Cartier’s history has been rich in design and aesthetics but very little attention has been paid historically to movement design, has it been a challenge to overcome this? Do you aim to attract more women with the mechanical aspects of watchmaking?

It’s a challenge to give a sense of significance of our calibres to the end consumers. My view of female watch lovers is that they’re different and they seek different attributes than men. That said, they still recognise value and the calibre is a very big component of perceived value but at the end of the day, its design which resonates. It’s the attraction that sells before you want to discover what’s inside.

Both yourself and your predecessor (Carole Forrestier) are women in a historically male dominated profession, are women catching up in terms of this genre?

I’m a woman but I’m a minority in that I like my complications. I’ve always been very interested in high complications but I still feel that women are not very interested in this aspect. They can design very masculine watches like the Santos or very feminine watches like the Panthere but at the end of the day, it doesn’t mean anything. The product should be able to express its beauty naturally and if you have to explain, it really just means that your product isn’t that great. The immediate desirability of the brand must have impact.

Audemars Piguet Head of Product Development Chadi Nouri Gruber

Audemars Piguet Head of Product Development Chadi Nouri Gruber

Audemars Piguet Head of Product Development Chadi Nouri Gruber

“When most brands make ceramic versions of their watches, they tend to be decorated much simpler than their steel versions because ceramic is much harder to machine and finish. Audemars Piguet does the opposite, we apply exactly the same design codes and contrast finishing to ceramic as we do our steel models.”

Last year you released the black ceramic royal oak perpetual calendar and this year you released the RD#2 concept, any worries that you might encourage some buyers to adopt a “wait and see” approach for the day it becomes a production model?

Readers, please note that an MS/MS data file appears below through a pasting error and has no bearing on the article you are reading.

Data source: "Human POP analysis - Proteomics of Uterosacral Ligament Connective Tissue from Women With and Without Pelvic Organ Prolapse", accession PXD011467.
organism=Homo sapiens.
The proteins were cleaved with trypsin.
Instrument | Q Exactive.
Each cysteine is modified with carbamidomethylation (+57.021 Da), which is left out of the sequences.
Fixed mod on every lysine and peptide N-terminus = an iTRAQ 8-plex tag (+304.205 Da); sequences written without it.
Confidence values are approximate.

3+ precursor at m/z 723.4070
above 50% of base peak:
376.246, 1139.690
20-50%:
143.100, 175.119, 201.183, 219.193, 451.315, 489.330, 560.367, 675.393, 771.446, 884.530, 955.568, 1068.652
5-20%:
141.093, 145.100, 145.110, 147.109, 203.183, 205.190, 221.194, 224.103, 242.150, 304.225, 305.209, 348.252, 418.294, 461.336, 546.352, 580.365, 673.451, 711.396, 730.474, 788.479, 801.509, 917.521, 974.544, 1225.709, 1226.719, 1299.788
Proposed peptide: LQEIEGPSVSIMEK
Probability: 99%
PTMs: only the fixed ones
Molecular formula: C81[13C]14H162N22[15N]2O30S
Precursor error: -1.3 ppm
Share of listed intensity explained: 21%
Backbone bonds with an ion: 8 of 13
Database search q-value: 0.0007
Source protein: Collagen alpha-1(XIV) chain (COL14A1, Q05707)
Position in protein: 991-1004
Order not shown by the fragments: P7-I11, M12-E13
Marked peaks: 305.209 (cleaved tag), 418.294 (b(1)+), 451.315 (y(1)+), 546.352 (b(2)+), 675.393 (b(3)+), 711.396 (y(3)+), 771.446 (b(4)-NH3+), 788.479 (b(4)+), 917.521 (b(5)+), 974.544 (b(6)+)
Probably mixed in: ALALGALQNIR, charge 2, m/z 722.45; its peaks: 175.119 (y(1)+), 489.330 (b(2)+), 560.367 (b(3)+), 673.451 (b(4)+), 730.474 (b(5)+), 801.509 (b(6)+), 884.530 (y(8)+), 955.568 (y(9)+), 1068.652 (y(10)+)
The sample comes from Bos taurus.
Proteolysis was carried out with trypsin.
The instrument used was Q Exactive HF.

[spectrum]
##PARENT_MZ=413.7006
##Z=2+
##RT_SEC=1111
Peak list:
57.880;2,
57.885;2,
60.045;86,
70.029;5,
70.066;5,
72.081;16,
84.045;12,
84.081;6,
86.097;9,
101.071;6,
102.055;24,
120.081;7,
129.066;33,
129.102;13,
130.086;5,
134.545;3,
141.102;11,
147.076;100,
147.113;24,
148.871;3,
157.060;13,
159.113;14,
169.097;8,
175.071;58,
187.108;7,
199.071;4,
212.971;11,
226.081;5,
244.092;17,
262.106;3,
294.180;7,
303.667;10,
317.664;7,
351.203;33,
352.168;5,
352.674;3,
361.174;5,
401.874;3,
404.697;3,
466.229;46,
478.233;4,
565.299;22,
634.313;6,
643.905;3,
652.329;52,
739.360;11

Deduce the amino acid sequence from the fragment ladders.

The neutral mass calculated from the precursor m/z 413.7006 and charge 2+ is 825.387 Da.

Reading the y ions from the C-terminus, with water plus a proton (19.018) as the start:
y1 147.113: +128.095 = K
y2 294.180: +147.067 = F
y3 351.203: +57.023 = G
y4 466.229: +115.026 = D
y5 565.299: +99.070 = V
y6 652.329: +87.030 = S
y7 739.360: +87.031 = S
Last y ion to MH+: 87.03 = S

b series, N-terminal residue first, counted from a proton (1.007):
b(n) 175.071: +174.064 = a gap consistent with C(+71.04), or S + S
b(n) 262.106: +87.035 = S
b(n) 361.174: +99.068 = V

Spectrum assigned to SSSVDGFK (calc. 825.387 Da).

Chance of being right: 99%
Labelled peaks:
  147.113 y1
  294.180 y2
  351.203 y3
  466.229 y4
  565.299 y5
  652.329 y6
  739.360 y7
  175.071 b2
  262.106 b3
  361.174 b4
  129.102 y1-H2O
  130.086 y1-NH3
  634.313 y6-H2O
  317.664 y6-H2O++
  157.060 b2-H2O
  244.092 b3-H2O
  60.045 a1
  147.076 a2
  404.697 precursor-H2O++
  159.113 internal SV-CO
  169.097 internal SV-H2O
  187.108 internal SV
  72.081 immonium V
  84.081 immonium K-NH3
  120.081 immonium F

No. They’re two different pieces. One is a world record holder and the other is undeniably attractive in black ceramic. For example, when most brands make ceramic versions of their watches, they tend to be decorated much simpler than their steel versions because ceramic is much harder to machine and finish. Audemars Piguet does the opposite, we apply exactly the same design codes and contrast finishing to ceramic as we do our steel models. The RD#2 is just a concept for now and while we do like to make dreams come through, we don’t know when in the pipeline that will be. We don’t even know what material it will eventually be in. We do know that we will want both calibres to live side by side.

I understand it was difficult to reduce the three levels to one, I am also assume it is remaining a concept watch for now because there are still things to be worked out, so what are the challenges you face currently?

Well, we are not really facing any more challenges, which is why we were confident to unveil the RD#2 piece. It’s basically taking a three storey house, compressing it into a single level while keeping all the furniture. We’ve merged functions inside the movement in order to reduce the thickness. We basically fused two functions into a single component – The end of the month cam is integrated with the date wheel and the month cam is integrated with the month wheel. So this allowed us to create everything on one plane.

Your classic Offshore Chronographs had smaller hour indexes so it didn’t distract as much visually, it felt it had better balance than the newer versions. I guess what I really want to ask is will the re-issue be a one-off or will you have a series of design tweaks to bring it back to more classic roots?

It’s not a one-off. The reason we did the re-edition was to show that the Offshore design was always timeless and peerless. We are distributing 250 pieces throughout 2018 and it will probably stay in our collection for the years to come. It’s like the re-edition of the 5402, the first Royal Oak and for the 40th anniversary, we released the 15202 as part of our regular collection. It’s something we are planning to keep.

Something that struck me was that there were fewer high jewellery pieces this year and more bejewelled Offshores, what was the rationale?

This year we decided to merge high jewellery with high watchmaking. This is why we focused on our first concept for ladies. By merging both worlds, I wanted to find a complication which still allowed us to play with the design. In this case, we felt that the flying tourbillon would be perfect, the first in the Audemars Piguet world. Then when we started working that, we decided to take it to the concept GMT for men; we made two versions for women including a baguette set diamond version with the invisible setting technique, the white gold frame virtually disappears, it’s a brilliant high jewellery piece because the stones look virtually suspended. As you know, at Audemars Piguet high jewellery and high complications are not mutually exclusive, we like to have a full collection to offer.

Not to assume, based on your joining of high jewellery and high complications, your counterpart over at Cartier, Marie-Laure feels that women have a long way to go towards enjoying highly complicated watches, do you agree with this position?